Spontaneous protein deamidation of labile asparagines (Asn), generating abnormal L-isoaspartyl residues (IsoAsp), is associated with cell aging and enhanced by an oxidative microenvironment. The presence of isopeptide bonds impairs protein structure/function. To minimize the damage, IsoAsp can be ‘‘repaired’’ by the protein L-isoaspartyl/D-aspartyl O-methyltransferase (PIMT) and S-adenosylmethionine (AdoMet) is the methyl donor of this reaction. PIMT is a repair enzyme that initiates the conversion of L-isoAsp (or D-Asp) residues to L-Asp residues. Amyotrophic lateral sclerosis (ALS) is a severe neurodegenerative disease principally affecting motor neurons. The condition of oxidative stress reported in familial and sporadic forms of ALS prompted us to investigate Asn deamidation in ALS tissue. Erythrocytes (RBCs) were selected as a model system since they are unable to replace damaged proteins and protein methylesterification is virtually the only AdoMet-consuming reaction operating in these cells. Our data show that, in vitro assay, abnormal IsoAsp residues were significantly higher in ALS patients erythrocyte membrane proteins with an increased methyl accepting capability relative to controls (p < 0.05). Moreover, we observed a reduction in AdoMet levels, while AdoHcy concentration was comparable to that detected in the control, resulting in a lower [AdoMet]/[AdoHcy] ratio. Then, the accumulation of altered aspartyl residues in ALS patients is probably related to a reduced efficiency of the S-adenosylmethionine (AdoMet)-dependent repair system causing increased protein instability at Asn sites. The increase of abnormal residues represents a new protein alteration that may be present not only in red blood cells but also in other cell types of patients suffering from ALS.

Accumulation of altered aspartyl residues in erythrocyte membrane proteins from patients with sporadic amyotrophic lateral sclerosis.

D'ANGELO, Stefania;
2013

Abstract

Spontaneous protein deamidation of labile asparagines (Asn), generating abnormal L-isoaspartyl residues (IsoAsp), is associated with cell aging and enhanced by an oxidative microenvironment. The presence of isopeptide bonds impairs protein structure/function. To minimize the damage, IsoAsp can be ‘‘repaired’’ by the protein L-isoaspartyl/D-aspartyl O-methyltransferase (PIMT) and S-adenosylmethionine (AdoMet) is the methyl donor of this reaction. PIMT is a repair enzyme that initiates the conversion of L-isoAsp (or D-Asp) residues to L-Asp residues. Amyotrophic lateral sclerosis (ALS) is a severe neurodegenerative disease principally affecting motor neurons. The condition of oxidative stress reported in familial and sporadic forms of ALS prompted us to investigate Asn deamidation in ALS tissue. Erythrocytes (RBCs) were selected as a model system since they are unable to replace damaged proteins and protein methylesterification is virtually the only AdoMet-consuming reaction operating in these cells. Our data show that, in vitro assay, abnormal IsoAsp residues were significantly higher in ALS patients erythrocyte membrane proteins with an increased methyl accepting capability relative to controls (p < 0.05). Moreover, we observed a reduction in AdoMet levels, while AdoHcy concentration was comparable to that detected in the control, resulting in a lower [AdoMet]/[AdoHcy] ratio. Then, the accumulation of altered aspartyl residues in ALS patients is probably related to a reduced efficiency of the S-adenosylmethionine (AdoMet)-dependent repair system causing increased protein instability at Asn sites. The increase of abnormal residues represents a new protein alteration that may be present not only in red blood cells but also in other cell types of patients suffering from ALS.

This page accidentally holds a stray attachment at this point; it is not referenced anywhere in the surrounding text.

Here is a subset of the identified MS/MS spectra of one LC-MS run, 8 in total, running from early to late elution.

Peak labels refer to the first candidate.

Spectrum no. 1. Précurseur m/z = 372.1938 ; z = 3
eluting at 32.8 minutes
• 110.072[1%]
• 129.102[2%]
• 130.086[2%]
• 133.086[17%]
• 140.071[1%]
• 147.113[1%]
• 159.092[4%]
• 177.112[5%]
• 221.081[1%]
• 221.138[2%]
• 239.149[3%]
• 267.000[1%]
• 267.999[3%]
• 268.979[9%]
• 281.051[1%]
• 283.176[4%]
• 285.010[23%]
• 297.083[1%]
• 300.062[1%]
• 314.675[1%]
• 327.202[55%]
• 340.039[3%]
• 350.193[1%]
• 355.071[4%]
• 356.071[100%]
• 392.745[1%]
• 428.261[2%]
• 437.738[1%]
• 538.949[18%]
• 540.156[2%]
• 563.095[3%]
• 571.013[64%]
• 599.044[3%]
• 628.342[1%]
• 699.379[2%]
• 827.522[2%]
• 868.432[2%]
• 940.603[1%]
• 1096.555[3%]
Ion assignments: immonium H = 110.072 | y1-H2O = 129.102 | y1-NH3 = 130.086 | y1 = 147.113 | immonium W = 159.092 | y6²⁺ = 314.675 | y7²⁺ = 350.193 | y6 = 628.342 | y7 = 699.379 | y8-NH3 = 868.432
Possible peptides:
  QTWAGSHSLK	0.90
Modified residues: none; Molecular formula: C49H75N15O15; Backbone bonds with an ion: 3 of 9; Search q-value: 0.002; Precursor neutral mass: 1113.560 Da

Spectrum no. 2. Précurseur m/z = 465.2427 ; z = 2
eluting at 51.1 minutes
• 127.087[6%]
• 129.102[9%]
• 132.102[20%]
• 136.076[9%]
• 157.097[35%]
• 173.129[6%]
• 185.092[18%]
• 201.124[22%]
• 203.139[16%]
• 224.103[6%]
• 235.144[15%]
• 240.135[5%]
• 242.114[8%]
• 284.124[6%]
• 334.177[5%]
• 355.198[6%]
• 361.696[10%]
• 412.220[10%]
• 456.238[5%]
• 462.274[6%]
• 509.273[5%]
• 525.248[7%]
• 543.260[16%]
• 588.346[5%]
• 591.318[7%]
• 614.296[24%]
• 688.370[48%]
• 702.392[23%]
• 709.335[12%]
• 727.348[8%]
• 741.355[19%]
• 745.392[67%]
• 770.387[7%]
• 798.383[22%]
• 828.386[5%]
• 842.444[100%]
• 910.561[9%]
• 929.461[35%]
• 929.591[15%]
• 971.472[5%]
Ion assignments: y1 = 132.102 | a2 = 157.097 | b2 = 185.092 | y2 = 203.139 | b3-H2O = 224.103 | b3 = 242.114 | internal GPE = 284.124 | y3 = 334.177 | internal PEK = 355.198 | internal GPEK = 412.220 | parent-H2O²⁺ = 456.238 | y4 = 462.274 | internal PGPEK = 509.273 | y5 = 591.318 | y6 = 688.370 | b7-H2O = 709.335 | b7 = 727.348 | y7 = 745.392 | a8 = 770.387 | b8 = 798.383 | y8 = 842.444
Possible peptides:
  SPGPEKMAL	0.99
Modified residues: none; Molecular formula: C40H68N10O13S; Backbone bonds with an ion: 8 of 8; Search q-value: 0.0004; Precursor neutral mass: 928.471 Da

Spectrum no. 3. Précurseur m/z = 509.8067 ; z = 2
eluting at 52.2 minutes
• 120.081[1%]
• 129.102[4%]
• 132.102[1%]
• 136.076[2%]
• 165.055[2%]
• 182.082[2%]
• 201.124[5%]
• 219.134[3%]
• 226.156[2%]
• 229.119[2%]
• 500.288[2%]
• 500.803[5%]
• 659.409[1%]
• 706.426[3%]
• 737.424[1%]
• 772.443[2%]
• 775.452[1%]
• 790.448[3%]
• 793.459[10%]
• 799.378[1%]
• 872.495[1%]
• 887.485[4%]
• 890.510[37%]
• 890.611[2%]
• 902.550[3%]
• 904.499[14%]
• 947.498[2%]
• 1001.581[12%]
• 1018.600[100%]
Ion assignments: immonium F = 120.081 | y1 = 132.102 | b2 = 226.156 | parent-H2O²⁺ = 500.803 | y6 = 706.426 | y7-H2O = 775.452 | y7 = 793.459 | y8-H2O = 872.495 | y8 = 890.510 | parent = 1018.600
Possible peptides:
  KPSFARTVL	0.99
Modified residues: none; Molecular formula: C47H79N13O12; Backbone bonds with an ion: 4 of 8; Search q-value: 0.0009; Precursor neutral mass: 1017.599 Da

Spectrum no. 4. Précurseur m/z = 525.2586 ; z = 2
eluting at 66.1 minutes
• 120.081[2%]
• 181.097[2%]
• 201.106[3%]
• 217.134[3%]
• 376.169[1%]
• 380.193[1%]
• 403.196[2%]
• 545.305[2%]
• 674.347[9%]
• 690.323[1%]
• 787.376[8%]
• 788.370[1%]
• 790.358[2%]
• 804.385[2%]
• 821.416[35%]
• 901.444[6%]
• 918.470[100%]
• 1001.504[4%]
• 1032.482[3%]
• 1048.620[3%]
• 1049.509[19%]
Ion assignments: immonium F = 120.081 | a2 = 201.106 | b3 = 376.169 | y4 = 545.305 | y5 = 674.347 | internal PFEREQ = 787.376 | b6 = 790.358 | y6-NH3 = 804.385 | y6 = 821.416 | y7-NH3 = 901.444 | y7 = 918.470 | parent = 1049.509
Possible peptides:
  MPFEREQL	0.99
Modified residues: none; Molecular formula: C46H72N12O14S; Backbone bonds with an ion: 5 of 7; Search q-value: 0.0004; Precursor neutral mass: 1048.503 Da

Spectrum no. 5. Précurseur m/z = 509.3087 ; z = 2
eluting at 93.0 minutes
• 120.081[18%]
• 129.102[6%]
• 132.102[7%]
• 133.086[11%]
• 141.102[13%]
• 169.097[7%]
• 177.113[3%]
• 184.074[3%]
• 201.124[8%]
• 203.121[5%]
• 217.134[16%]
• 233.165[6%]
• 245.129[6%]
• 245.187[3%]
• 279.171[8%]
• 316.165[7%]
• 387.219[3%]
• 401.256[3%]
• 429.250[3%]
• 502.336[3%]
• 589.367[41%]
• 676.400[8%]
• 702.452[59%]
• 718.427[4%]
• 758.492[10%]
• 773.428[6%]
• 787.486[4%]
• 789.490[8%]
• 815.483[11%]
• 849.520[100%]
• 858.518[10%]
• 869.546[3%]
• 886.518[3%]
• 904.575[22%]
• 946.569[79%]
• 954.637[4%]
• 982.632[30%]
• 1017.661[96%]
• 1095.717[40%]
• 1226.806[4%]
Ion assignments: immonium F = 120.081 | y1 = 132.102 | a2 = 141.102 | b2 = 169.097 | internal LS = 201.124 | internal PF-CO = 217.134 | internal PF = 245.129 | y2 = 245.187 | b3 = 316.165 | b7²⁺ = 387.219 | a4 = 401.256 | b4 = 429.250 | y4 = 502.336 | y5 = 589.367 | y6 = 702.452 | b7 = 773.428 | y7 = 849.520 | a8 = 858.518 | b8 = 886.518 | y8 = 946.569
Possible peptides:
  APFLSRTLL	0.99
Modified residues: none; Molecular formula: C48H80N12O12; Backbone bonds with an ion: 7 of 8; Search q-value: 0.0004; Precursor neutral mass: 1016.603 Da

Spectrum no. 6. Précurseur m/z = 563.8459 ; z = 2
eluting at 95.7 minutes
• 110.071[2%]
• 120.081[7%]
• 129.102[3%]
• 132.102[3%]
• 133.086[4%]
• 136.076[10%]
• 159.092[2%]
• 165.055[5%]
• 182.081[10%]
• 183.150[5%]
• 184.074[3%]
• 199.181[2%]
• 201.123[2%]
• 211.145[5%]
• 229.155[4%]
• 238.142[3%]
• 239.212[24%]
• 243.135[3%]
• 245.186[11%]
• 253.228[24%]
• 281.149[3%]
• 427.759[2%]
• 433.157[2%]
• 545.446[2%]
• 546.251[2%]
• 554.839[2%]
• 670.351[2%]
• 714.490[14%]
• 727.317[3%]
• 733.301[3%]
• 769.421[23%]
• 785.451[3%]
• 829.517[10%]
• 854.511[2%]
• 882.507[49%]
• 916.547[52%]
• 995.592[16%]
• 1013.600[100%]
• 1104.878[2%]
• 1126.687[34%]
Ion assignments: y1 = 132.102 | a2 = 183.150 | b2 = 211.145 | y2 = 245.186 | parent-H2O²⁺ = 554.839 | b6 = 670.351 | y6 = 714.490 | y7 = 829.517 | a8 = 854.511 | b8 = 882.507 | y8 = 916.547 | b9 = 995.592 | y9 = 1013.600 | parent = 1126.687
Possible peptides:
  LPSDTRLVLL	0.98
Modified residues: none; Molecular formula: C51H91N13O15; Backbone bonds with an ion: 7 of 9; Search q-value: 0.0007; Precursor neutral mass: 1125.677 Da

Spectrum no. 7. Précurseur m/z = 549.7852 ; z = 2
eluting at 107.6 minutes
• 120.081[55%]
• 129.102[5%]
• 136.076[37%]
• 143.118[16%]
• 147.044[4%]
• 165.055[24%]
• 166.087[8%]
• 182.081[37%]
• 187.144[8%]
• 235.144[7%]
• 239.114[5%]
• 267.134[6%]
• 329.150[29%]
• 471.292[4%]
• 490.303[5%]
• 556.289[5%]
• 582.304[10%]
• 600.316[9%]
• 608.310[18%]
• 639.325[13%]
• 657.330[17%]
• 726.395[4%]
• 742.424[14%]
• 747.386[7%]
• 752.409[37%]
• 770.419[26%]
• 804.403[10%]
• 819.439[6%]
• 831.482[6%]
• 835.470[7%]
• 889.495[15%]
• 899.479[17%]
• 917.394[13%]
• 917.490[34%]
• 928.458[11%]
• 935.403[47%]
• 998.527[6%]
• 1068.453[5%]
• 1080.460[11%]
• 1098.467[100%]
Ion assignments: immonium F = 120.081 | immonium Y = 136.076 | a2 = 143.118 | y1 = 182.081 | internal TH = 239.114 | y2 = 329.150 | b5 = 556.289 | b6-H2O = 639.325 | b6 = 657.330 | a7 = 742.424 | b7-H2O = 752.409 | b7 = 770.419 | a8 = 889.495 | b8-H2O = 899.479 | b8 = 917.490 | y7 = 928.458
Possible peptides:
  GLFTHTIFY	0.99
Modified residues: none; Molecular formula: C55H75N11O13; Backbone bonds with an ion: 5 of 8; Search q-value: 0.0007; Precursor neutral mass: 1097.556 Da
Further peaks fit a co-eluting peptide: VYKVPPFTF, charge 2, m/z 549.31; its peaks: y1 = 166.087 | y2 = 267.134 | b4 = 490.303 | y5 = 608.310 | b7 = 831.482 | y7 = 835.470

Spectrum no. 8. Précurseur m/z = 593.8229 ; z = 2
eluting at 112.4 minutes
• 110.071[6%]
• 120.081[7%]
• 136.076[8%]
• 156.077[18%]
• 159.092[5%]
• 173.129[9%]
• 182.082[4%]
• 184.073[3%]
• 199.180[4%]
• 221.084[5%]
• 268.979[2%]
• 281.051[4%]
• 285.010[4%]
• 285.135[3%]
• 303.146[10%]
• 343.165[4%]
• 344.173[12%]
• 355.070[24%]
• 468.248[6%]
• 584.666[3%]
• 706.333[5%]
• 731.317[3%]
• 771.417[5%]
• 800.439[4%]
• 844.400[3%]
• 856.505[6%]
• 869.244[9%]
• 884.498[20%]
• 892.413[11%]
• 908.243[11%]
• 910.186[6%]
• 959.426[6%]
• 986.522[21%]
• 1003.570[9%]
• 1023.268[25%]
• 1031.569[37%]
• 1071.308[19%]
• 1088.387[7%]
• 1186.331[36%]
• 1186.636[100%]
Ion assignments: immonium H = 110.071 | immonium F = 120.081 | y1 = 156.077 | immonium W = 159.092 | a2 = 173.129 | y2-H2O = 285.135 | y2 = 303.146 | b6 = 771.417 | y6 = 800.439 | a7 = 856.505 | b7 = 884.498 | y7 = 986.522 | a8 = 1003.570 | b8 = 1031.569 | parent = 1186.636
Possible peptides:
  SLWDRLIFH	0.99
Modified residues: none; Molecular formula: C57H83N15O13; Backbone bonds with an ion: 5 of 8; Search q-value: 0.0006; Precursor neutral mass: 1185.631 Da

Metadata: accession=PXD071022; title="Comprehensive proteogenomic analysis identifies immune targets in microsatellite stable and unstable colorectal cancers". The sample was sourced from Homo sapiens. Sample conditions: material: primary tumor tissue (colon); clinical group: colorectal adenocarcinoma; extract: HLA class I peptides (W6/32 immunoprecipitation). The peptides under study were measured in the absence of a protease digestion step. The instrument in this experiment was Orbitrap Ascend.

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Utilizza questo identificativo per citare o creare un link a questo documento: http://hdl.handle.net/11367/29347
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